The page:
The Golden Rice developed at IRRI ... food for the Filipinos, or is it?
By JUAN ESCANDOR JR
NAGA CITY:The destruction of the field trial of Golden Rice in Pili, Camarines Sur got the attention of the New York times on Aug 24 news analysis by Amy Harmon, with both the pros and cons played up.
Harmon cited opinions from scientists propagating genetically modified crops as well as concerns raised by groups and individuals against it but short of making a conclusion of considering the rationale of genetically engineered crops.
“The concerns voiced by the participants in the Aug. 8 act of vandalism -- that the Golden Rice could pose unforeseen risks to human health and the environment, that it would ultimately profit big agrochemical companies - are a familiar refrain in the long-running controversy over the merits of genetically engineered crops. They are driving the desire among some Americans for mandatory “GMO” labels on food with ingredients made from crops whose DNA has been altered in a laboratory.”
Harmon said that the concern of anti-GMO have motivated similar attacks on trials of other genetically modified crops including grapes designed to fight off deadly virus in France, wheat designed to have lower glycemic index in Australia, sugar beets in Oregon designed to tolerate a herbicide, to name a few.
She differentiated the Golden Rice, that appeared on the cover of Time Magazine in 2000, from genetically engineered crops in wide use today as not designed to withstand herbicides or resist insect attacks.
“Not owned by any company, Golden Rice is being developed by nonprofit group called International Rice Research Institute with the aim of providing a new source of vitamin A to people both in the Philippines, where most households get most of their calories from rice, and eventually in many other places in a world where rice is eaten every day by half of the population.”
The GMO rice crop at an experimental farm in Pili, CamSur was destroyed by anti GMO rice protesters.
Harmon also pointed out the problem of blindness in a quarter-million to a half-million children each year because of lack of vital nutrients in Asia and Africa.
“The destruction of the field trial, and the reasons given for it, touched a nerve among scientists around the world, spurring them to counter assertion of the technology’s health and environmental risks.”
Harmon said that in a petition, scientists supporting the Golden Rice vented a simmering frustration with activist organizations like Greenpeace, which they see as playing on misplaced fears of genetic engineering in both the developing and the developed worlds.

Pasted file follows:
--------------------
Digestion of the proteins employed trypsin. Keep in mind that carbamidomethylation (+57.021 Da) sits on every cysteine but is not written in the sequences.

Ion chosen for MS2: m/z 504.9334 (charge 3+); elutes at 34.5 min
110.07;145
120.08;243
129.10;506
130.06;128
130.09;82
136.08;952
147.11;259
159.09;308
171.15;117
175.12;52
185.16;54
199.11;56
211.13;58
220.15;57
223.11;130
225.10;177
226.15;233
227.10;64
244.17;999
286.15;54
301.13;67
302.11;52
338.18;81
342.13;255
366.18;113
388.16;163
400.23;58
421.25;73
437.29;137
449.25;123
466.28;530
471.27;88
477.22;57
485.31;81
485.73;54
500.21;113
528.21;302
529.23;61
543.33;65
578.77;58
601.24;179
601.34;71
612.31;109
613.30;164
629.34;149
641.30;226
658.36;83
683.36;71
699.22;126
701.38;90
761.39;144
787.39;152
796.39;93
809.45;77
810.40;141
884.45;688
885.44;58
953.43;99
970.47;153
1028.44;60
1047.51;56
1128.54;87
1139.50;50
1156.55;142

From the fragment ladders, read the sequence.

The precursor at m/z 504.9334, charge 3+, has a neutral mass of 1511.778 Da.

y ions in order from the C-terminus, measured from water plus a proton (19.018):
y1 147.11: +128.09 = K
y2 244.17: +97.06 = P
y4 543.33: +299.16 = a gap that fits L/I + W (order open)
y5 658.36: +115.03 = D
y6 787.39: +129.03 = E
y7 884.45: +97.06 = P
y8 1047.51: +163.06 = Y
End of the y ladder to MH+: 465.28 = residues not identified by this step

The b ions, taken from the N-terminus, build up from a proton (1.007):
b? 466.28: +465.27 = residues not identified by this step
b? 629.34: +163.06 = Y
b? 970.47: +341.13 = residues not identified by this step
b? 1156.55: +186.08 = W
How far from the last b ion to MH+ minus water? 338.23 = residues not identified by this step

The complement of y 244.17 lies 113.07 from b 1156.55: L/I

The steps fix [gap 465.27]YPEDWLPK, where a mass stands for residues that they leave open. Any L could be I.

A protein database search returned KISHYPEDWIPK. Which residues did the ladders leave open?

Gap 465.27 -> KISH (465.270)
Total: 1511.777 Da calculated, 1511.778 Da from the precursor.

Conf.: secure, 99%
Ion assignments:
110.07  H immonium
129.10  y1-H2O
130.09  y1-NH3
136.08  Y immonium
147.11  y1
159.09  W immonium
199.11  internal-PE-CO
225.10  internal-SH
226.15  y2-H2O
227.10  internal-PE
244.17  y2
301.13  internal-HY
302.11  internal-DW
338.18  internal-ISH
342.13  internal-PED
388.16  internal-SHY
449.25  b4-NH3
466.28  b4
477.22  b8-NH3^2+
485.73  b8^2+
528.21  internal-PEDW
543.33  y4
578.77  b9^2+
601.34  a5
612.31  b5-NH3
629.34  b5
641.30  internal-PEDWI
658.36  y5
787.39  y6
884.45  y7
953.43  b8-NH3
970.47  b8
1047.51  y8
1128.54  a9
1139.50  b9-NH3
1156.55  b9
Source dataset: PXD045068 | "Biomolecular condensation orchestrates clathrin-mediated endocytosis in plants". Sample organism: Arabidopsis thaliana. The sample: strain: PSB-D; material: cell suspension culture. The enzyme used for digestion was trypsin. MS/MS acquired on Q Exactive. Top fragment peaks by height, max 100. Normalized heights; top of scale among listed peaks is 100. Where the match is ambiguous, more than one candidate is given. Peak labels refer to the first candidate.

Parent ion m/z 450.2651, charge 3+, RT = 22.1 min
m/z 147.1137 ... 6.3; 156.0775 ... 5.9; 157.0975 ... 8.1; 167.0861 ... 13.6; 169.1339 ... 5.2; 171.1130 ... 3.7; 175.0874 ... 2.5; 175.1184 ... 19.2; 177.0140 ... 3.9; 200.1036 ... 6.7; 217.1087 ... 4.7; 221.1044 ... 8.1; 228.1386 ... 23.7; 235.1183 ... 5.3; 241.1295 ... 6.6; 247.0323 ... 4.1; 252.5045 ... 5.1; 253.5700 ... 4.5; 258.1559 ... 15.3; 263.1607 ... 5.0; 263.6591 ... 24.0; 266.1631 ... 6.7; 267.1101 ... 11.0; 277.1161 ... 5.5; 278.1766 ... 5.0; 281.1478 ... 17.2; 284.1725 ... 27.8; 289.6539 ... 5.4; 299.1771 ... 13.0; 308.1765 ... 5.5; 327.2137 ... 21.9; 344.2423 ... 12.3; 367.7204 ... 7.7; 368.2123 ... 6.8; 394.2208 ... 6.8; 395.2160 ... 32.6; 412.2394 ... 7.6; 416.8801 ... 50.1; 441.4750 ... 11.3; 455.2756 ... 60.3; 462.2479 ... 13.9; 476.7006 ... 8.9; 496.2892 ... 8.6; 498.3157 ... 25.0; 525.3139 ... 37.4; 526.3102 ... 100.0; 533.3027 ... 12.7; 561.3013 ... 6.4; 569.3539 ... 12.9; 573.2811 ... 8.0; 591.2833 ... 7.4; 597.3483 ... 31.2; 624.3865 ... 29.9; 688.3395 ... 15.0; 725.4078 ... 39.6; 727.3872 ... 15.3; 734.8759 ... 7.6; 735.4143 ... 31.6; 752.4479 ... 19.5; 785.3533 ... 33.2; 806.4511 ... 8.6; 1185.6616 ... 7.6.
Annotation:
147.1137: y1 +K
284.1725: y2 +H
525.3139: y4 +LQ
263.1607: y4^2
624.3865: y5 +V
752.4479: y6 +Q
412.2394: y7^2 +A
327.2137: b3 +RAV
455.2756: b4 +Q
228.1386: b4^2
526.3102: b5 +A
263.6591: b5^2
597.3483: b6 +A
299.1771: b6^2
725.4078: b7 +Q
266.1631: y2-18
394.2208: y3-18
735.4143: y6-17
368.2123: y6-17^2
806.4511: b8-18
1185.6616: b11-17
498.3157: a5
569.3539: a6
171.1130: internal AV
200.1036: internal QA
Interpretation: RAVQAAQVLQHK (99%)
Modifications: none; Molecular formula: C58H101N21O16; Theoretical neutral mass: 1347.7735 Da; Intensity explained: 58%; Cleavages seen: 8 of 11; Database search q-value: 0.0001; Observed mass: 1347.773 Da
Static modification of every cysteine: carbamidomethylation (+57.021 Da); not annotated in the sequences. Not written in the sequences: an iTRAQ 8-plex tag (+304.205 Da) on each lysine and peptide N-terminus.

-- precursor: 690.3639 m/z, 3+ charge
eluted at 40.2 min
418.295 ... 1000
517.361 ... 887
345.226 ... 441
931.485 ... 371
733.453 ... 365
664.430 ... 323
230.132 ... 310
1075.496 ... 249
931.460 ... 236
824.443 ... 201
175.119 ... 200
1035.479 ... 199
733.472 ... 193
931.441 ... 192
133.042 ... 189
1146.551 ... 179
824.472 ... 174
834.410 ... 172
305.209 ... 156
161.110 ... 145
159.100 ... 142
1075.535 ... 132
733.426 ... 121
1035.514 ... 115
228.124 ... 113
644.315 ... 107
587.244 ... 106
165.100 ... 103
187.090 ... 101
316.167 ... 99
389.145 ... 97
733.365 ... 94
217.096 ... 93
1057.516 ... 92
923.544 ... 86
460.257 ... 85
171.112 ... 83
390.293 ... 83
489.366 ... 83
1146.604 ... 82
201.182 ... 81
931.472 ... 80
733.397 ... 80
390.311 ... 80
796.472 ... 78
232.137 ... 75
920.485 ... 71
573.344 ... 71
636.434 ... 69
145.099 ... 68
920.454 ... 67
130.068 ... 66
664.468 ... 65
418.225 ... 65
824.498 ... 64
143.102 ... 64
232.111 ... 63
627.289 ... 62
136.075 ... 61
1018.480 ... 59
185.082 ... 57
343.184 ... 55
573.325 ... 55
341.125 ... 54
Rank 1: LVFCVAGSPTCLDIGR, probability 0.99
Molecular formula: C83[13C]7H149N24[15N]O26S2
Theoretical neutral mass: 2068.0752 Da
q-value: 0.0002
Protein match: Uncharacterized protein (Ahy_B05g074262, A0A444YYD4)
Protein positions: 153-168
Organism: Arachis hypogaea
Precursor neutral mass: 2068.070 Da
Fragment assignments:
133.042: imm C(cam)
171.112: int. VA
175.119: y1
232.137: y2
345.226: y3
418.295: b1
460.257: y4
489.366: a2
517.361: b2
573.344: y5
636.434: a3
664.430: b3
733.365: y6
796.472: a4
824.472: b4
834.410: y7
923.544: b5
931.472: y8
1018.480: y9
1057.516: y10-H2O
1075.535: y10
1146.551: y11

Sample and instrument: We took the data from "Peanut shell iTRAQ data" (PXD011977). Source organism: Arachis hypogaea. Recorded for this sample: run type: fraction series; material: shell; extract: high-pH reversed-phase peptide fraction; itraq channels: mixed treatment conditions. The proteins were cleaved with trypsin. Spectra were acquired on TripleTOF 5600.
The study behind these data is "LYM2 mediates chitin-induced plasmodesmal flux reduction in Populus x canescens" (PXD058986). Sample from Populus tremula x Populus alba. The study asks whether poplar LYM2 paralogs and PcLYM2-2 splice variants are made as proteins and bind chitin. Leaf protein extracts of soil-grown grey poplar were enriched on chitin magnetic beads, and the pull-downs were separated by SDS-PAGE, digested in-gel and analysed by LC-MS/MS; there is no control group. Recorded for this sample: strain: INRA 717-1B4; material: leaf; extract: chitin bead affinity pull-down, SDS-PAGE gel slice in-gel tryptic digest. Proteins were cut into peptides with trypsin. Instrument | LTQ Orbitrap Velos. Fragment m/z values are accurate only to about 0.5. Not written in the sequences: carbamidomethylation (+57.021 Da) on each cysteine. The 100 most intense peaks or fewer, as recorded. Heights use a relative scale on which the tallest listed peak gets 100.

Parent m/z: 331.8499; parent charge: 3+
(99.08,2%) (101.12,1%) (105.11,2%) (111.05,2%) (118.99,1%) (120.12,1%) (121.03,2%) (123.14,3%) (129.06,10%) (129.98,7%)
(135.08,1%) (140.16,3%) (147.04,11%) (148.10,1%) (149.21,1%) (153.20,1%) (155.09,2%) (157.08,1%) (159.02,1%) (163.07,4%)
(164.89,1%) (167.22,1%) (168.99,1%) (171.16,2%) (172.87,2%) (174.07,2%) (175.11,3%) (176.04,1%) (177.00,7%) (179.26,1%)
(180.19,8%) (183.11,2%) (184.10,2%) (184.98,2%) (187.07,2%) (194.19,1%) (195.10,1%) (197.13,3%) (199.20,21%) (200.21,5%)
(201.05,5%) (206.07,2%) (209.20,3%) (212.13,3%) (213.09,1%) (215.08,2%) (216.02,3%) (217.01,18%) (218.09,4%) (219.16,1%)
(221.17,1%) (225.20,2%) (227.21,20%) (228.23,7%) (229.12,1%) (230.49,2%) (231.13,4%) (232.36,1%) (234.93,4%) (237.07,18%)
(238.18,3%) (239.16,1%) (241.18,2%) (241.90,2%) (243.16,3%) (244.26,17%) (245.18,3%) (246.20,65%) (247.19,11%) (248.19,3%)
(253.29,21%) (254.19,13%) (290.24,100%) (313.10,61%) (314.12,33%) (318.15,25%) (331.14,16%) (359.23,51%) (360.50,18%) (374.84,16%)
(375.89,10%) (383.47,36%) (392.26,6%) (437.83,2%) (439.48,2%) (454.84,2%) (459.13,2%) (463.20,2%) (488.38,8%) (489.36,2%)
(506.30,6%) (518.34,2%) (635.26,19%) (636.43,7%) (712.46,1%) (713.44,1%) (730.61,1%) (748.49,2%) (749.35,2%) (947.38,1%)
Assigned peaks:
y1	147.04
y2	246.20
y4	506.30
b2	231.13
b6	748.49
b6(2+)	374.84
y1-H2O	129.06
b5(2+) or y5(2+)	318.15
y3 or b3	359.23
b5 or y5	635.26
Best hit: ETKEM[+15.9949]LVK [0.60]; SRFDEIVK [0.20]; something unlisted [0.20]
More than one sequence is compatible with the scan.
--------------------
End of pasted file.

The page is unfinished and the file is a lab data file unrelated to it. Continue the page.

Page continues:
She said that scientists convey to “American foodies and Filipino farmers alike the broad scientific consensus that G.M.O.’s are not intrinsically more risky than other crops and can be reliably tested.”
Harmon sees the seemingly high-minded purpose that the Golden Rice has drawn suspicion from biotechnology skeptics beyond the demonstrators who forced their way into the field trial.
She quoted Indian environmentalist Vandana Shiva calling the Golden Rice a “Trojan horse” whose purpose was to gain public support for genetically modified crops that would benefit multinational corporations at the expense of poor farmers and consumers.
Harmon cited Michael Pollan, author of 2001 article The Great Yellow Hype and industrial agriculture critic, who suggested that the objective of the Golden Rice is “to win an argument rather than solve a public-health problem” because of an advertisement that it must be ingested in large quantities to deliver a meaningful dose of vitamin A.
“But the rice has since been retooled: a bowl now provides 60 percent of the daily requirement of vitamin A for healthy children. And Gerard Barry, the Golden Rice project leader of the International Rice Research Institute -- and, it must be said, a former senior scientist and executive at Monsanto-- suggests that attempt to discredit Golden Rice discounts the suffering it could alleviate if successful.
He said, too, that critics who suggest encouraging poor families to simply eat fruits and vegetables that contain beta carotene disregard the expense and logistical difficulties that would thwart such efforts.” – Bicol Mail